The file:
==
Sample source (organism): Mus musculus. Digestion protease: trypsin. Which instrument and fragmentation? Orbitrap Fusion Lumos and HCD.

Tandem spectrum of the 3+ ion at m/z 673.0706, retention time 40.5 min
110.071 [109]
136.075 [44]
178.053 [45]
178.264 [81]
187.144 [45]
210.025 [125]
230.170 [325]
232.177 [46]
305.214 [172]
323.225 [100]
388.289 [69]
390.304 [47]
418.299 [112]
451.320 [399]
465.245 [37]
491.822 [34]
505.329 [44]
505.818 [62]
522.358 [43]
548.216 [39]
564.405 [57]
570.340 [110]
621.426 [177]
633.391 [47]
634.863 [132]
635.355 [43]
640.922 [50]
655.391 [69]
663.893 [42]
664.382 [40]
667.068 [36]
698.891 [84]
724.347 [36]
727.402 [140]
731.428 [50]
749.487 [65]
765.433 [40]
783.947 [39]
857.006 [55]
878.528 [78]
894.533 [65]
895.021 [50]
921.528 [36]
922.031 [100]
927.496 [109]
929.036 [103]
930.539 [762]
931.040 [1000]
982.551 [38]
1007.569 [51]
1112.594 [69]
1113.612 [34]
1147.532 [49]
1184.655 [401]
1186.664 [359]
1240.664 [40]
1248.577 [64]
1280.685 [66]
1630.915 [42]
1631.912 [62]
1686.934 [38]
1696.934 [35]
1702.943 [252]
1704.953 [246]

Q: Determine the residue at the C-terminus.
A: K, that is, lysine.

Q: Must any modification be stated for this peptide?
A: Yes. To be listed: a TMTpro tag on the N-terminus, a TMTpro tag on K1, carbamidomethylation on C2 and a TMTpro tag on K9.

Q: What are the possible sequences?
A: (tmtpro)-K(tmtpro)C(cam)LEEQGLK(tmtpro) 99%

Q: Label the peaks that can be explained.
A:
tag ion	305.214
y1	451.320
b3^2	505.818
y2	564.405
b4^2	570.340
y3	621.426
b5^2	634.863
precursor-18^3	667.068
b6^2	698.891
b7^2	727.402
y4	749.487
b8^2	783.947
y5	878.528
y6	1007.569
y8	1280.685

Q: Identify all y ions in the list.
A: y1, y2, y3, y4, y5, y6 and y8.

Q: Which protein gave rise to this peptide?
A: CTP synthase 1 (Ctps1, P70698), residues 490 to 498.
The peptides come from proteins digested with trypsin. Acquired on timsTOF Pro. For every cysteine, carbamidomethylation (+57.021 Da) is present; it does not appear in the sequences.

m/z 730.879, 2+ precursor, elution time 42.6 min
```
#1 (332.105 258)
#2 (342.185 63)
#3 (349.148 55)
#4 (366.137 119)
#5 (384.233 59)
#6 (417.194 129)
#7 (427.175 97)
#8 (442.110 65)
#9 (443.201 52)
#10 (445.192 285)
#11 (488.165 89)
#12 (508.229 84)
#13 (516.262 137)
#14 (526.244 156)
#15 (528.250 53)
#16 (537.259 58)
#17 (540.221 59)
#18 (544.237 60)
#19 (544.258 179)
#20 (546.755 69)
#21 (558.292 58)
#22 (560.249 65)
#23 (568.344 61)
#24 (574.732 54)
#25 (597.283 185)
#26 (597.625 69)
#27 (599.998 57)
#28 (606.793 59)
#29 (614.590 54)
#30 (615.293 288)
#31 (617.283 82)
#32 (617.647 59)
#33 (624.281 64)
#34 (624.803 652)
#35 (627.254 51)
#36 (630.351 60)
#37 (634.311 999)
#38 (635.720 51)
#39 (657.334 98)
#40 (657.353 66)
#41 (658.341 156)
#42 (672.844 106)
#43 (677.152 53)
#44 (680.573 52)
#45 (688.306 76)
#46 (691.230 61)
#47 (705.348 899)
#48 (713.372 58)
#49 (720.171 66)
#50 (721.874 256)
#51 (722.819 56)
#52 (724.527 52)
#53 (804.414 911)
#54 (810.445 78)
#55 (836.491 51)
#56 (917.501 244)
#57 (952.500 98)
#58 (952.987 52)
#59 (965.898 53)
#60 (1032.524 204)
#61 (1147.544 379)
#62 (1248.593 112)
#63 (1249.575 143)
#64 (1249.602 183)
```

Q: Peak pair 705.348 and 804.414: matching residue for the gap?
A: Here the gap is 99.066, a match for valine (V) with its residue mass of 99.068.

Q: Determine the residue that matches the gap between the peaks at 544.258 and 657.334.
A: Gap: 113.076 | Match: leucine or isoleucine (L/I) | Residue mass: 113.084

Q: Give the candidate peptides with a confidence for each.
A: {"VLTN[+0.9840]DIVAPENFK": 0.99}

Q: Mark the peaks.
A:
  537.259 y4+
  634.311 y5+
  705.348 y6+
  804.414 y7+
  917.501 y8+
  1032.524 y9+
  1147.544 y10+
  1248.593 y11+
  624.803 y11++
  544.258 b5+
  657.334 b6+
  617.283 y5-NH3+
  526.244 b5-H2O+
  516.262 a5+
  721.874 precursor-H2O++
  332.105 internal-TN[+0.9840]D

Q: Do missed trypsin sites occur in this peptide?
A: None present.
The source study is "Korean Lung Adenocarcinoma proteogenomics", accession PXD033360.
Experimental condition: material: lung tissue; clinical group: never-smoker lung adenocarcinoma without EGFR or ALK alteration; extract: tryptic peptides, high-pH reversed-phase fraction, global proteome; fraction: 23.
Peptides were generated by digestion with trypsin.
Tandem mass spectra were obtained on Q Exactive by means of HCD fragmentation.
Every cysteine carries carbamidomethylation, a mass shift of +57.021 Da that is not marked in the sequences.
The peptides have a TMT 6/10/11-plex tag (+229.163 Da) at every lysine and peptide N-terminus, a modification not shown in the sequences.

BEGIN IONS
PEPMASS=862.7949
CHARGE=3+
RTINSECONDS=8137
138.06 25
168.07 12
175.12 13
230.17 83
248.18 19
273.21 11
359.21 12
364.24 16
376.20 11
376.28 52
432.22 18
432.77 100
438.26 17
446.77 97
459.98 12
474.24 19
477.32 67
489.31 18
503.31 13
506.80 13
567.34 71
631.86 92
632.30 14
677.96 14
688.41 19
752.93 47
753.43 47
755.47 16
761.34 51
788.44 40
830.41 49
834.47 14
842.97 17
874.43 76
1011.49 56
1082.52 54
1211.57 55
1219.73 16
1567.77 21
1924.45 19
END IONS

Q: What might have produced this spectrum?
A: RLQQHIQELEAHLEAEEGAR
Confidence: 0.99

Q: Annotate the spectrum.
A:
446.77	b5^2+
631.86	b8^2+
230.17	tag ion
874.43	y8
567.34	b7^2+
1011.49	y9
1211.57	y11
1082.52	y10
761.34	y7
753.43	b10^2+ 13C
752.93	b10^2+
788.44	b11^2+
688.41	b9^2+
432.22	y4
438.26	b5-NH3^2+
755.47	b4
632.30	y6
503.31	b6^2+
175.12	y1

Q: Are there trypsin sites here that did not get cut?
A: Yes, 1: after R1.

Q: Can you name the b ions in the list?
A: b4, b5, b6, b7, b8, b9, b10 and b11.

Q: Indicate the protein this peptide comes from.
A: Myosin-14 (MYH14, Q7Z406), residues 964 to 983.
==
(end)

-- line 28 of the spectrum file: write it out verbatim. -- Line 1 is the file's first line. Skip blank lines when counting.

635.355 [43]